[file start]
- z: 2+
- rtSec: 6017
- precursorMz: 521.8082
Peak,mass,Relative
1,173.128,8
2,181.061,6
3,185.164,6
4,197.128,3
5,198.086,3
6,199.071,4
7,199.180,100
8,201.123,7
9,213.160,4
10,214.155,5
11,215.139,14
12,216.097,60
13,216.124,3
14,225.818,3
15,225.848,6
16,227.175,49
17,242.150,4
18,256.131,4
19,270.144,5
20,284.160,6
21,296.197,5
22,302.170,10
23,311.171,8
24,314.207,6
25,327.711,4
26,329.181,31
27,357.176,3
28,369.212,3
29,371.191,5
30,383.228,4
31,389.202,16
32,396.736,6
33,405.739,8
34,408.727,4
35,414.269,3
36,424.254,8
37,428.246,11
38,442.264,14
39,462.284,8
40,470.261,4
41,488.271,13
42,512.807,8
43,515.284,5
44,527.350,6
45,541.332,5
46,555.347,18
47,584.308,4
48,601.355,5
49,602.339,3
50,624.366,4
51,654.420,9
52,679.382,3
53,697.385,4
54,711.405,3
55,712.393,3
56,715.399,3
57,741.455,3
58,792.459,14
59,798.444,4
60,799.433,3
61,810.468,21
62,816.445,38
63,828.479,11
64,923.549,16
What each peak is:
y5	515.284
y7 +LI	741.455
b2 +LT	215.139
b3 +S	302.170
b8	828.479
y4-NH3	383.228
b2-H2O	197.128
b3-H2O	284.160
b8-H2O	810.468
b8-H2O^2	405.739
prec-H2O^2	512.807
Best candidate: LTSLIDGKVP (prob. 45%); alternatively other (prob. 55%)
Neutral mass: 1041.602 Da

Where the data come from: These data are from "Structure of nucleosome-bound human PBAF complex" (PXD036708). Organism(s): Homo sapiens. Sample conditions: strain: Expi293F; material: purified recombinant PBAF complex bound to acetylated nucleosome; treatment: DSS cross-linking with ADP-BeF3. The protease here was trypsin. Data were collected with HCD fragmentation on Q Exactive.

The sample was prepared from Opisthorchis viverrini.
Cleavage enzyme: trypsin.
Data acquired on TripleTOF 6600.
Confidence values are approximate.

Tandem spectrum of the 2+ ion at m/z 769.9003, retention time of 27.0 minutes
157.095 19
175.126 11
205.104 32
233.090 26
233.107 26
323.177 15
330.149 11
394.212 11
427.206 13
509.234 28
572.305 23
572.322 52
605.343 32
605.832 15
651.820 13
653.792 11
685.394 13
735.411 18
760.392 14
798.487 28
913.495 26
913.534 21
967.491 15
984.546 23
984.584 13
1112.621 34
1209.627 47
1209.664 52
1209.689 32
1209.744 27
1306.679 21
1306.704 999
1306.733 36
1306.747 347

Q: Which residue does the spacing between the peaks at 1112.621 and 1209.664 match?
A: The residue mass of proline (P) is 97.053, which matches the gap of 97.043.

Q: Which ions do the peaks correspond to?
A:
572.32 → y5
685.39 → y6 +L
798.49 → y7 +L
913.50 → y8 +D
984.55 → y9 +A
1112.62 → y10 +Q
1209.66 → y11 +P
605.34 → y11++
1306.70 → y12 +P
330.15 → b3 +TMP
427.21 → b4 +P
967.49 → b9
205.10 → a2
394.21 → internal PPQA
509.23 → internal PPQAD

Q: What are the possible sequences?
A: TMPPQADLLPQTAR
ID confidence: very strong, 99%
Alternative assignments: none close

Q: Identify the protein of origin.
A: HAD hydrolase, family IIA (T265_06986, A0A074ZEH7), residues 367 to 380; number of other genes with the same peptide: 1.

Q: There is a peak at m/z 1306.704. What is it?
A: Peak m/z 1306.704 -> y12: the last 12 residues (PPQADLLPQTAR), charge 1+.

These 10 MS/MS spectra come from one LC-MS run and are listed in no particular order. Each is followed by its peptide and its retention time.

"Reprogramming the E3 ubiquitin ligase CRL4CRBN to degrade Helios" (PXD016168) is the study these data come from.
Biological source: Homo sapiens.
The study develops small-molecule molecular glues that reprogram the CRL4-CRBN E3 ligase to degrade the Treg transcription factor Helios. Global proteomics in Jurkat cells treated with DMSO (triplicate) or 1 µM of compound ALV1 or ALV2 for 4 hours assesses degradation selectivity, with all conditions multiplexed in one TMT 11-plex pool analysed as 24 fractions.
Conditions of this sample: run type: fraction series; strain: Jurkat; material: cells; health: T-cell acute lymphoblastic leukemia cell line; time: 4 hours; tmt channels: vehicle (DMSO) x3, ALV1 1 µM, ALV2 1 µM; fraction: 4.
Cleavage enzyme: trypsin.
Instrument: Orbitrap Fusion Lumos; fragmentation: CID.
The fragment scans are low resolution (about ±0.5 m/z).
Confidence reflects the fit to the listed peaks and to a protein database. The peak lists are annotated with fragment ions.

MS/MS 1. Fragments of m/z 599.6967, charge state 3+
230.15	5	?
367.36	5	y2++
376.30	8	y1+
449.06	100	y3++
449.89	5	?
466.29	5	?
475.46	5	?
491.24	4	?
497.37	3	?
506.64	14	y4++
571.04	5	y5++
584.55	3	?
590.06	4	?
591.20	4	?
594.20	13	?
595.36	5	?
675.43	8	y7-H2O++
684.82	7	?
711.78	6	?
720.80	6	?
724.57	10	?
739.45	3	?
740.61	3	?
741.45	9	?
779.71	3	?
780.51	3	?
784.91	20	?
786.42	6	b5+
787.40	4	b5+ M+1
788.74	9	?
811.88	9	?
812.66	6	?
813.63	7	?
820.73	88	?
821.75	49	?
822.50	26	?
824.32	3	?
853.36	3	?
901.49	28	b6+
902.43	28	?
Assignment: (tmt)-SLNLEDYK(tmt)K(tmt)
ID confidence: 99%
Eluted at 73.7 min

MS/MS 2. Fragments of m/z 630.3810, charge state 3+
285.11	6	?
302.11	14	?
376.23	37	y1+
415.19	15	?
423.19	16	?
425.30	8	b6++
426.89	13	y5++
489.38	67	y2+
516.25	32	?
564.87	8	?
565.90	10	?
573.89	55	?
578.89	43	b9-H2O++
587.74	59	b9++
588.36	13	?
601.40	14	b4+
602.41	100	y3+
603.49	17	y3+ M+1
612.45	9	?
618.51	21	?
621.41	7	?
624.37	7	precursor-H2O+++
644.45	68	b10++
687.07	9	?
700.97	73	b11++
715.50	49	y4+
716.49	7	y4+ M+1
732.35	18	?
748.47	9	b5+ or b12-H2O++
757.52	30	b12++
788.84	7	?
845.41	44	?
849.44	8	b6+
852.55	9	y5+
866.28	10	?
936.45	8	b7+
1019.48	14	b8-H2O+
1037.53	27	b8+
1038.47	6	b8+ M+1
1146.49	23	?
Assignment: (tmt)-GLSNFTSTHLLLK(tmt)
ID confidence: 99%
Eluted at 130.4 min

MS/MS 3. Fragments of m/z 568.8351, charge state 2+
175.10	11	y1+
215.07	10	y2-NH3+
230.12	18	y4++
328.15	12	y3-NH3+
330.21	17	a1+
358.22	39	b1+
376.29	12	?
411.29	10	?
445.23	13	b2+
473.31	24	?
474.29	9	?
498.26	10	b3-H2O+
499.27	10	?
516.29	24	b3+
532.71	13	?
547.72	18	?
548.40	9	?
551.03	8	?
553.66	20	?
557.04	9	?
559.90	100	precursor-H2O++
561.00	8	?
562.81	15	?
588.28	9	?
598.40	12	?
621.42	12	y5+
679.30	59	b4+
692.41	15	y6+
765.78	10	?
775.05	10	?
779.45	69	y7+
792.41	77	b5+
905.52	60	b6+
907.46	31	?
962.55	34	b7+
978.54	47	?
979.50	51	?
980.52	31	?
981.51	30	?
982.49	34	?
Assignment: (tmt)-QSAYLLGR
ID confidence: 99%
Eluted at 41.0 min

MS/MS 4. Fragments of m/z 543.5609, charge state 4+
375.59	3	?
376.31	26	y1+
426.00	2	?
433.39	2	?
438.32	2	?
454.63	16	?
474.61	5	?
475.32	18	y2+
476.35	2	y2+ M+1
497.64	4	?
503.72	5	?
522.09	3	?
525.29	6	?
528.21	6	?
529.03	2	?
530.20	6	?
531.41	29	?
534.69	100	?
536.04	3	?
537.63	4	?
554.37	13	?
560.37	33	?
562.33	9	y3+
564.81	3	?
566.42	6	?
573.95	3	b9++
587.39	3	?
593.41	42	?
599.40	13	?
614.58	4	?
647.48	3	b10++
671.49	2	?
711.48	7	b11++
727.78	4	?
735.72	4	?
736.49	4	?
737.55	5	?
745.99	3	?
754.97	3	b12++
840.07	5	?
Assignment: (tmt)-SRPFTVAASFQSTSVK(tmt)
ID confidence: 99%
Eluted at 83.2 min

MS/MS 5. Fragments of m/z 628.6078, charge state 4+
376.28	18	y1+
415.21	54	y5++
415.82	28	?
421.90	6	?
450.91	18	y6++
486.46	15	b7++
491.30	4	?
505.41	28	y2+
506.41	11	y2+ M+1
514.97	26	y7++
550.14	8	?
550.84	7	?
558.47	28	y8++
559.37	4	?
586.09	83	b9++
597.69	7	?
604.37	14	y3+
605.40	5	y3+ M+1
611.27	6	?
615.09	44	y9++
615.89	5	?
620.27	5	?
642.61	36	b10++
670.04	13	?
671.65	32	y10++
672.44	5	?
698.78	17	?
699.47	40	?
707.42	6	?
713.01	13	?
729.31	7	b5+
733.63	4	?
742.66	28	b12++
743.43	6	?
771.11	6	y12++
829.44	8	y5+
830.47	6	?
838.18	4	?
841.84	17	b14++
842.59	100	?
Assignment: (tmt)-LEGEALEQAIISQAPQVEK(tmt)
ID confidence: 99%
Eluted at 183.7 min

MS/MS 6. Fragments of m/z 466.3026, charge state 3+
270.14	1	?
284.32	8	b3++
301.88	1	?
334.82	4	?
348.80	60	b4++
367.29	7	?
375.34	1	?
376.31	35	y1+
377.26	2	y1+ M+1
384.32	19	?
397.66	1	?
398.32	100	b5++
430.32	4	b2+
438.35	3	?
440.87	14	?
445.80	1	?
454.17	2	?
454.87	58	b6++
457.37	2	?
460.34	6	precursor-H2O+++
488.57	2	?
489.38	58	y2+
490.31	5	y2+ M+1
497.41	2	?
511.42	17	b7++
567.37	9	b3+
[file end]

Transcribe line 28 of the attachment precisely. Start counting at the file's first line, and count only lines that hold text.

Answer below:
24,314.207,6